Curious cats stay out of trouble at Jan and Jack Kerr’s Santa Fe house.
That’s because their five indoor felines find plenty to keep them busy in the Kerr’s self-styled cat palace — a sturdy 8-by-12-foot screened cattery that includes stairs, ramps, tunnels, an elm tree and even a cat-friendly garden.
The cats have free rein of the house but can easily slip outside through a cat door into a screened-in patio and up a ladder through a tunnel to the palace. There the cats can nibble catnip, scratch at carpet remnants or go out on a limb — for fun. There’s even an outdoor litter box for doing their business alfresco.
“It certainly has made a difference,” Jan Kerr says. “They were always in my face, always wanting something. Since this has happened, they are definitely more outside and more interactive. They seem much happier.”
The idea of a cat palace was born of a simple need: Keep the furry companions indoors and content. The couple first screened in their patio and made a simple run for the cats after a neighbor complained about the free-roaming cats three years ago.
“They turned us into the pet police,” Jan Kerr says, adding the animal control department informed the couple that the city’s ordinance requires all animals, even cats, to be contained within the owner’s yard. “Most people don’t know about that.”
A quick trip to the home-improvement store for supplies, and soon a cat door was punched in a wall and the backyard patio screened in. A simple caged run to the side of the house allowed the cats access to a separate litter box.
But the Kerrs soon found the quick fix wasn’t enough, and they lost their patio to the cats. Worse, feral felines in the neighborhood used their backyard as a pathway, frustrating the couple’s two male cats and increasing the toms’ need to mark territory.
“These cats haven’t been outside for more than three years, and they were protecting their boundaries,” Jan Kerr said. “It got so bad, we were at wits’ end.”
The Kerrs spent months coming up with ideas on how to expand their cats’ environment. They drew inspiration from the cattery at the Santa Fe Animal Shelter & Humane Society and got tips from home-improvement shows and various publications.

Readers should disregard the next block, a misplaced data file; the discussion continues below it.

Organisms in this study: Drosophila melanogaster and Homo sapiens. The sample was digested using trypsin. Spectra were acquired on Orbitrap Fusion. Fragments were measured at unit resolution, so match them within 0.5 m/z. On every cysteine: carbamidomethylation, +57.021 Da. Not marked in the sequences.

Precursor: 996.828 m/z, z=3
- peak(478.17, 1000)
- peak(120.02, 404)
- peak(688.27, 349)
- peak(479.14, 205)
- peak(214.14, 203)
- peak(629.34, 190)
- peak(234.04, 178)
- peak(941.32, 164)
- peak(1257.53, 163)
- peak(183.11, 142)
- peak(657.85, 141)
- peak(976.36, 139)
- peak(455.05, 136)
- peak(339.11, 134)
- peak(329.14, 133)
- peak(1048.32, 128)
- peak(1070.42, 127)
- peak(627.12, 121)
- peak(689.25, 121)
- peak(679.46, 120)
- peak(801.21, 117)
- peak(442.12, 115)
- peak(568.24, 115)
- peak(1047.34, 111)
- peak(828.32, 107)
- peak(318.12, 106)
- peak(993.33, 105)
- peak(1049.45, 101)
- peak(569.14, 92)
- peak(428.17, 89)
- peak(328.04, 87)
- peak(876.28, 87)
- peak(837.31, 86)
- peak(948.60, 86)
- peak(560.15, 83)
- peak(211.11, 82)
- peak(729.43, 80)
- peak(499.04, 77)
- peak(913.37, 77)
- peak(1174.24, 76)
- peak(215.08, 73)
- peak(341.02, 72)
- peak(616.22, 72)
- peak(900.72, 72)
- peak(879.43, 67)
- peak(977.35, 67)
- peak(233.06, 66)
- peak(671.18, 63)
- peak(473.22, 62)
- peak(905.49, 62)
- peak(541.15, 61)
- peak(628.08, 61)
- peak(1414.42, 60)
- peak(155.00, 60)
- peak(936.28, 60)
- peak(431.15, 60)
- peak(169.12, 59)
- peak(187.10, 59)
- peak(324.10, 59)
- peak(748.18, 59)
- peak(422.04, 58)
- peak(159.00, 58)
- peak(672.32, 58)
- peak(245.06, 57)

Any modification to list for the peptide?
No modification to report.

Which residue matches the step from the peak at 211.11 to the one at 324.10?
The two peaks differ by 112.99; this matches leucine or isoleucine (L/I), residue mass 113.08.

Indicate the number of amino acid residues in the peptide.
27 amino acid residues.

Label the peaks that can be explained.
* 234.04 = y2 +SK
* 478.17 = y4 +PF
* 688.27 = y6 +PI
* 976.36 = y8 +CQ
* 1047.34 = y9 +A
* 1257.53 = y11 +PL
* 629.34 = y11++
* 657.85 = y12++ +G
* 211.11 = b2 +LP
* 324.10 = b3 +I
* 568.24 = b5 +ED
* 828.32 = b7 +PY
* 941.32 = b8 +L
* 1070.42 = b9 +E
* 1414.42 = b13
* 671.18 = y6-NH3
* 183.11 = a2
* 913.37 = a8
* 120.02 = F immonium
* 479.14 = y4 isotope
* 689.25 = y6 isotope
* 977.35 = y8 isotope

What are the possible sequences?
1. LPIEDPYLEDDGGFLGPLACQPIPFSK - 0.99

“The limb really inspired the whole thing,” Jan Kerr said. “That was the hard part, but important. And we knew we wanted a roof so it could be used year-round.”
Armed with a list of supplies, Jack Kerr made another trip to the store and began working on the new cattery. The two, who run Seventh Ray Skin Care, spent weekends and some evenings working on the project.
The recent long weekend gave Jack Kerr enough time to finish the cattery. It cost about $350 to construct, he said, not counting materials the couple had on hand.
Ella, a recent addition to the family, was quick to find the joy in the extra space. “The girls immediately took to it,” Jan Kerr said. “Rico still couldn’t figure out how to get in it, so Jack built a stairway. He just finished it.”
Jack Kerr plans a few more touches to the cattery, and eventually, the couple would like to rebuild their back wall with cubbyholes for the curious cats. But for now, everyone seems satisfied.
“We’re hoping to get our patio back so we can enjoy it,” Jan Kerr said. “And the great thing is that we both can enjoy watching the birds. They can see them, but we don’t have to worry about losing songbirds.”
The cats are also safe, Jan Kerr noted, adding the city’s ordinance has cut down on the number of free-roaming animals. Plus they no longer worry about other cats and cars.
“This seems to work,” Jan Kerr said. “And they just love it.”
This story by Ben Swan originally appeared in the July 20 edition of The Santa Fe New Mexican.